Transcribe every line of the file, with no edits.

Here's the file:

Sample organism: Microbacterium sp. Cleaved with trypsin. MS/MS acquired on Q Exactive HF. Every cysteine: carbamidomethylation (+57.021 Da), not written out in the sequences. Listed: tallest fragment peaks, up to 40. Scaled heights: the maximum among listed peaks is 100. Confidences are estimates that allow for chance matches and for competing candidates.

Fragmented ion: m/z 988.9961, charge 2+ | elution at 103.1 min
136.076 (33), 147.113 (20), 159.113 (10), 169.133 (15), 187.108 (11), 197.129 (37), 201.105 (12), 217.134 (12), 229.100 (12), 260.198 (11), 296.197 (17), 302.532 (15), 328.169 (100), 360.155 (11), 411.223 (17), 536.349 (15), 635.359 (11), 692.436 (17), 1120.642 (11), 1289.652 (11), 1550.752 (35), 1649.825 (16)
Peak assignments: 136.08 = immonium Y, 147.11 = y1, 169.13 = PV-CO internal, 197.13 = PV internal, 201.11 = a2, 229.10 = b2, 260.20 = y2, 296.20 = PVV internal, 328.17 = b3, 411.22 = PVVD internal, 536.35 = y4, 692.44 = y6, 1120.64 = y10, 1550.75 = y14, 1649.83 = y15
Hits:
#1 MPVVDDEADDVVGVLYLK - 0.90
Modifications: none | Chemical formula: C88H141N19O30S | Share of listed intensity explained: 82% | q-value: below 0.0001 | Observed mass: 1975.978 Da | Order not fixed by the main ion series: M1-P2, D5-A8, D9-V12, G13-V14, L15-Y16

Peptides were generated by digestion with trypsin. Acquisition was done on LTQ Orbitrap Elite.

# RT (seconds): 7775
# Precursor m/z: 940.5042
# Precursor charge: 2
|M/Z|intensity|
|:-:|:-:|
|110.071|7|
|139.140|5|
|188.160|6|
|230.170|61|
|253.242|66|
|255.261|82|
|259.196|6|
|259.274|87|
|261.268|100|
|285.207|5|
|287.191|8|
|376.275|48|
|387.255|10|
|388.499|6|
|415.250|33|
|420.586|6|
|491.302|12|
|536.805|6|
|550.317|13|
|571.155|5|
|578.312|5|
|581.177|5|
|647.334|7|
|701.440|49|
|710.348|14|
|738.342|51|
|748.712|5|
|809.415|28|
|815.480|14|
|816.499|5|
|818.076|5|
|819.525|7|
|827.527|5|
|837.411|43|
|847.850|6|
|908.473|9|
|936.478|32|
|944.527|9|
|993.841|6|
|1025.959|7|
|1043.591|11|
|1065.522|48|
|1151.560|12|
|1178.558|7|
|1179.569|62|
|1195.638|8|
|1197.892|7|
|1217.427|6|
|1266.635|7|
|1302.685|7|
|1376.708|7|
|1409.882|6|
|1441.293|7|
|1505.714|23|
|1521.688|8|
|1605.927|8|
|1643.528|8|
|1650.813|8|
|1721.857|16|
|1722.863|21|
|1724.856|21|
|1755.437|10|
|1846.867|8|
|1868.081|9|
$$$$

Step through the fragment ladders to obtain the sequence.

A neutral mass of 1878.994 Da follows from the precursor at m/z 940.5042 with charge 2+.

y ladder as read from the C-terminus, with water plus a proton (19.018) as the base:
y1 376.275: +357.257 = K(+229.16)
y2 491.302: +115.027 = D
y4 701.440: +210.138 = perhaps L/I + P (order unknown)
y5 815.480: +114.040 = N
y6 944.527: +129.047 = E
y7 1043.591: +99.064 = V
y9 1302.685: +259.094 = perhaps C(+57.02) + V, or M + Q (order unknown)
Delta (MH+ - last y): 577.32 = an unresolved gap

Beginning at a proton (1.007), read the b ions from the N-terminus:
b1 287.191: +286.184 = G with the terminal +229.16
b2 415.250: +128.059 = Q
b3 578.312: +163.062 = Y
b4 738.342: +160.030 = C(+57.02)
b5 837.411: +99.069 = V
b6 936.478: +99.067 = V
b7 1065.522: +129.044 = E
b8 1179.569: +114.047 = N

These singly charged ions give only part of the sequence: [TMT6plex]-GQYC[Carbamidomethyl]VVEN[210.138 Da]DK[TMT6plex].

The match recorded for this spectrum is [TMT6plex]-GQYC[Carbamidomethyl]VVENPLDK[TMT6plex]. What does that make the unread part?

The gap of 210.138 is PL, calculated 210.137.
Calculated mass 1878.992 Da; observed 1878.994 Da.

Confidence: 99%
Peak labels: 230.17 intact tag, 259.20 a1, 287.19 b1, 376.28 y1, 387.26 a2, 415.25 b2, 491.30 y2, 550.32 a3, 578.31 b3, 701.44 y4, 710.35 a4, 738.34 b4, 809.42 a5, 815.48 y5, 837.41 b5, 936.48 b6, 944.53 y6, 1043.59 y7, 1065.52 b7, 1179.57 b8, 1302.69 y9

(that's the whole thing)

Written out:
Sample organism: Microbacterium sp. Cleaved with trypsin. MS/MS acquired on Q Exactive HF. Every cysteine: carbamidomethylation (+57.021 Da), not written out in the sequences. Listed: tallest fragment peaks, up to 40. Scaled heights: the maximum among listed peaks is 100. Confidences are estimates that allow for chance matches and for competing candidates.

Fragmented ion: m/z 988.9961, charge 2+ | elution at 103.1 min
136.076 (33), 147.113 (20), 159.113 (10), 169.133 (15), 187.108 (11), 197.129 (37), 201.105 (12), 217.134 (12), 229.100 (12), 260.198 (11), 296.197 (17), 302.532 (15), 328.169 (100), 360.155 (11), 411.223 (17), 536.349 (15), 635.359 (11), 692.436 (17), 1120.642 (11), 1289.652 (11), 1550.752 (35), 1649.825 (16)
Peak assignments: 136.08 = immonium Y, 147.11 = y1, 169.13 = PV-CO internal, 197.13 = PV internal, 201.11 = a2, 229.10 = b2, 260.20 = y2, 296.20 = PVV internal, 328.17 = b3, 411.22 = PVVD internal, 536.35 = y4, 692.44 = y6, 1120.64 = y10, 1550.75 = y14, 1649.83 = y15
Hits:
#1 MPVVDDEADDVVGVLYLK - 0.90
Modifications: none | Chemical formula: C88H141N19O30S | Share of listed intensity explained: 82% | q-value: below 0.0001 | Observed mass: 1975.978 Da | Order not fixed by the main ion series: M1-P2, D5-A8, D9-V12, G13-V14, L15-Y16

Peptides were generated by digestion with trypsin. Acquisition was done on LTQ Orbitrap Elite.

# RT (seconds): 7775
# Precursor m/z: 940.5042
# Precursor charge: 2
|M/Z|intensity|
|:-:|:-:|
|110.071|7|
|139.140|5|
|188.160|6|
|230.170|61|
|253.242|66|
|255.261|82|
|259.196|6|
|259.274|87|
|261.268|100|
|285.207|5|
|287.191|8|
|376.275|48|
|387.255|10|
|388.499|6|
|415.250|33|
|420.586|6|
|491.302|12|
|536.805|6|
|550.317|13|
|571.155|5|
|578.312|5|
|581.177|5|
|647.334|7|
|701.440|49|
|710.348|14|
|738.342|51|
|748.712|5|
|809.415|28|
|815.480|14|
|816.499|5|
|818.076|5|
|819.525|7|
|827.527|5|
|837.411|43|
|847.850|6|
|908.473|9|
|936.478|32|
|944.527|9|
|993.841|6|
|1025.959|7|
|1043.591|11|
|1065.522|48|
|1151.560|12|
|1178.558|7|
|1179.569|62|
|1195.638|8|
|1197.892|7|
|1217.427|6|
|1266.635|7|
|1302.685|7|
|1376.708|7|
|1409.882|6|
|1441.293|7|
|1505.714|23|
|1521.688|8|
|1605.927|8|
|1643.528|8|
|1650.813|8|
|1721.857|16|
|1722.863|21|
|1724.856|21|
|1755.437|10|
|1846.867|8|
|1868.081|9|
$$$$

Step through the fragment ladders to obtain the sequence.

A neutral mass of 1878.994 Da follows from the precursor at m/z 940.5042 with charge 2+.

y ladder as read from the C-terminus, with water plus a proton (19.018) as the base:
y1 376.275: +357.257 = K(+229.16)
y2 491.302: +115.027 = D
y4 701.440: +210.138 = perhaps L/I + P (order unknown)
y5 815.480: +114.040 = N
y6 944.527: +129.047 = E
y7 1043.591: +99.064 = V
y9 1302.685: +259.094 = perhaps C(+57.02) + V, or M + Q (order unknown)
Delta (MH+ - last y): 577.32 = an unresolved gap

Beginning at a proton (1.007), read the b ions from the N-terminus:
b1 287.191: +286.184 = G with the terminal +229.16
b2 415.250: +128.059 = Q
b3 578.312: +163.062 = Y
b4 738.342: +160.030 = C(+57.02)
b5 837.411: +99.069 = V
b6 936.478: +99.067 = V
b7 1065.522: +129.044 = E
b8 1179.569: +114.047 = N

These singly charged ions give only part of the sequence: [TMT6plex]-GQYC[Carbamidomethyl]VVEN[210.138 Da]DK[TMT6plex].

The match recorded for this spectrum is [TMT6plex]-GQYC[Carbamidomethyl]VVENPLDK[TMT6plex]. What does that make the unread part?

The gap of 210.138 is PL, calculated 210.137.
Calculated mass 1878.992 Da; observed 1878.994 Da.

Confidence: 99%
Peak labels: 230.17 intact tag, 259.20 a1, 287.19 b1, 376.28 y1, 387.26 a2, 415.25 b2, 491.30 y2, 550.32 a3, 578.31 b3, 701.44 y4, 710.35 a4, 738.34 b4, 809.42 a5, 815.48 y5, 837.41 b5, 936.48 b6, 944.53 y6, 1043.59 y7, 1065.52 b7, 1179.57 b8, 1302.69 y9